This winter evening run had proved the Citroën capable of putting 40 miles into each hour without fireworks (although only a hustling Austin pick-up and a Jaguar up Chard Hill, before entering that fine avenue of trees, had overtaken us), and when, after dinner, it was suggested that I should take a friend of my wife’s to Newton Abbot to catch her ‘bus to Brixharn, while my wife stayed with the children, I was able to confirm the car’s ability to cover the ground without pushing its speedometer reading beyond 70 m.p.h. It was only natural that, alone in the “Big Fifteen,” I should forsake family driving for road-test tactics. Including negotiation, both up and down, of a 1 in 7 gradient, finding Newton Abbot’s ‘bus station and turning round to return, the Citroën again comfortably pushed 40 miles into less than sixty minutes. During this hour’s drive I experienced again the joy of steering which, if heavy, is completely devoid of lost motion, is high-geared, shock-free, and exceedingly accurate. I delighted in rushing into wet, leaf-strewn corners and employing traction avant to take the car securely round. The Lockheed brakes, I decided, were entirely adequate, although seeming to lack power until, during subsequent experiments, I stamped really heavily on the pedal. They were entirely devoid of tricks and could be used purposefully on slippery roads with a certainty that retardation would be in a straight line. The judder which accompanied hard applications was in no way troublesome.
The big steering wheel, the polished-wood facia panel with its high-quality instruments grouped before the driver (lacking, however, oil-gauge or thermometer), the good visibility (somewhat blanked to the near side by a big central rear-view mirror) and the rigidity of the car, as conveyed by its tremor-free bonnet and lamps, appealed so much that I experienced surprise that in the past I have craved cars with finger-light controls, supple springing and pressed-tin interiors adorned with “dried milk” fittings.
It is not my intention to deal in this article with the detail aspects of the Citroën, for the “Big Fifteen” is very similar in appointments and equipment to the six-cylinder and a full road-test report on that model appeared in MOTOR SPORT for May, 1952, under the heading of “A Truly Excellent Motor Car.”
But in a weekend jaunt, which, as will be seen, exceeded 700 miles, certain features proved invaluable. Of these, I would include the high-set headlamps, which, unlike many in-built lamps I have driven behind, gave an admirable light in both normal and dipped positions, and the typically-French lamps control, extending from the steering column, carrying the button for the sensibly-toned horn at its extremity, and giving side lamps only or headlamps additionally by turning its knob, a flick of the lever itself taking you, according to the position of the knob, from side lamps to dipped headlamps (for signalling) or from full to dipped headlamps. The horn press is rather lightly sprung, however, so that you are apt to sound an aural warning when meaning to give a visual one. I found no inconvenience in an indicator control set on the facia, liked the hand ignition control, could easily reach the roof lamp switch, but thought the pedals rather too close-set.
With these discoveries in mind I went to bed in keen anticipation of some good motoring on the morrow.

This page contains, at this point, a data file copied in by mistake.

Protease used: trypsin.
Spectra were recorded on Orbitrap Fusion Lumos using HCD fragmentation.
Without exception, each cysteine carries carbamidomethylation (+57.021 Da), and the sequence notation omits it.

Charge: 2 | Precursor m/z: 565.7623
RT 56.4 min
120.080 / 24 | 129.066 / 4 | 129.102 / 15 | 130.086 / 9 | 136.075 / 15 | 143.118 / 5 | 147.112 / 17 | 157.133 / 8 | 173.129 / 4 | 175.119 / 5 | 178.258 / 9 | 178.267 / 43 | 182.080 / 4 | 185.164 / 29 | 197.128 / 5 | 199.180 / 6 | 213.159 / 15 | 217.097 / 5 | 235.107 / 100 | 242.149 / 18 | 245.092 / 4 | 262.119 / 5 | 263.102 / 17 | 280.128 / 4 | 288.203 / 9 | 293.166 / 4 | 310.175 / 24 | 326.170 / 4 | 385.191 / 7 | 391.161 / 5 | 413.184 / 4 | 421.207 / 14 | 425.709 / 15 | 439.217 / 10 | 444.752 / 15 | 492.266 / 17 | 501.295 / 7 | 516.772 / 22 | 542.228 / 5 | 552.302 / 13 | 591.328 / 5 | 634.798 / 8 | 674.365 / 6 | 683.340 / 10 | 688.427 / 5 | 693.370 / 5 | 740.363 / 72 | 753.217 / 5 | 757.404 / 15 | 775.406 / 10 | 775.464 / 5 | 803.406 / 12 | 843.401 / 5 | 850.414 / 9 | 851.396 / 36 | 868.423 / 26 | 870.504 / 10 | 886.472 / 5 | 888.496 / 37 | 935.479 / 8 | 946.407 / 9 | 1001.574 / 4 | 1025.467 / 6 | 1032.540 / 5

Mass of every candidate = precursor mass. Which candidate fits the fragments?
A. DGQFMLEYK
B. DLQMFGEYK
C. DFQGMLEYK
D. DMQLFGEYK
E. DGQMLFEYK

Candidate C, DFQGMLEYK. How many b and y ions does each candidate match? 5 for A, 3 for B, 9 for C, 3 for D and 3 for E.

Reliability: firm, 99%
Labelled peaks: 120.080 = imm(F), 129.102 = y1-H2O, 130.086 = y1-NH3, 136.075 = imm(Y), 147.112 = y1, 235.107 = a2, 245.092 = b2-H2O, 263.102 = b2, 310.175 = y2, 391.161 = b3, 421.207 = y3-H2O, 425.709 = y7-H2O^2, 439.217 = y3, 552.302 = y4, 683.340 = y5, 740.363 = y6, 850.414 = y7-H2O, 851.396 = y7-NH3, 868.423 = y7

Saturday morning dawned wet, but so warm that we had no need to “pull the bung” of the charmingly simple Citroën heater. The engine started easily and settled to its work with a minimum of choke and no protests from the Solex carburetter. The rain was only a nuisanee because of the disappointment of not being able to open the sunshine roof – the Citroen ranks as one of the few modern cars possessing this excellent ventilatory feature, for which we can forgive it absence of half-windows, rain vizors and rear window blind ! – for the car is at its best on wet roads, and has efficient screen wipers. I delighted in flinging it into corners and as Devon gave way to Cornwall and the route became more sinuous I found that the steering becomes lighter and pleasantly smooth for fast cornering. There are cars which need less effort to take round bends, but few, I fancy, which feel quite so “glued to the road” and stable as the Citroën, whose tyres did not protest at our manner of going.
Our immediate destination was Liskeard. The rain became wet mist as we ran at 70 m.p.h. across a desolate Dartmoor, although even here an inevitable “Tea, Coffee, Minerals” notice was spotted! Drake looked disdainfully down on us as we turned right in Tavistock, after which we filled up with National Benzole from a hand pump operated by a talkative lady, a few miles from the Devon/Cornwall border. The rain eased off as we drove under much gay bunting in Callington and, from a 9.30 a.m. start (and a stop to buy a Biro Citizen with which to write this story and to clean the screen and windows with our new “Clean-a-Screen” device), we made Liskeard, with its 10-m.p.h. speed limits, by 11.22 a.m.
Cornwall abounds in narrow streets and lanes, into one of which scarcely wider than his car, the owner of an old Morris Minor two-seater was unconcernedly manoeuvring out of his garage. After a brief visit we went on to Looe, for the “seaside” is always an attraction with children, although on this occasion we had to disappoint our youngest daughter, aged four, when she asked “Have we got bathing costumes with us ?” However, the rain stopped and, driving beside the single-track railway and through the narrow streets of this Cornish fishing village, we were able to leave the Citroën unmolested by parking regulations or uniformed attendants and picnic on the soft sand of the sheltered beach. As we did so a huge tortoiseshell cat, spotlessly clean, came to make friends, and above us the fisher-folk mended their nets and tended their boats.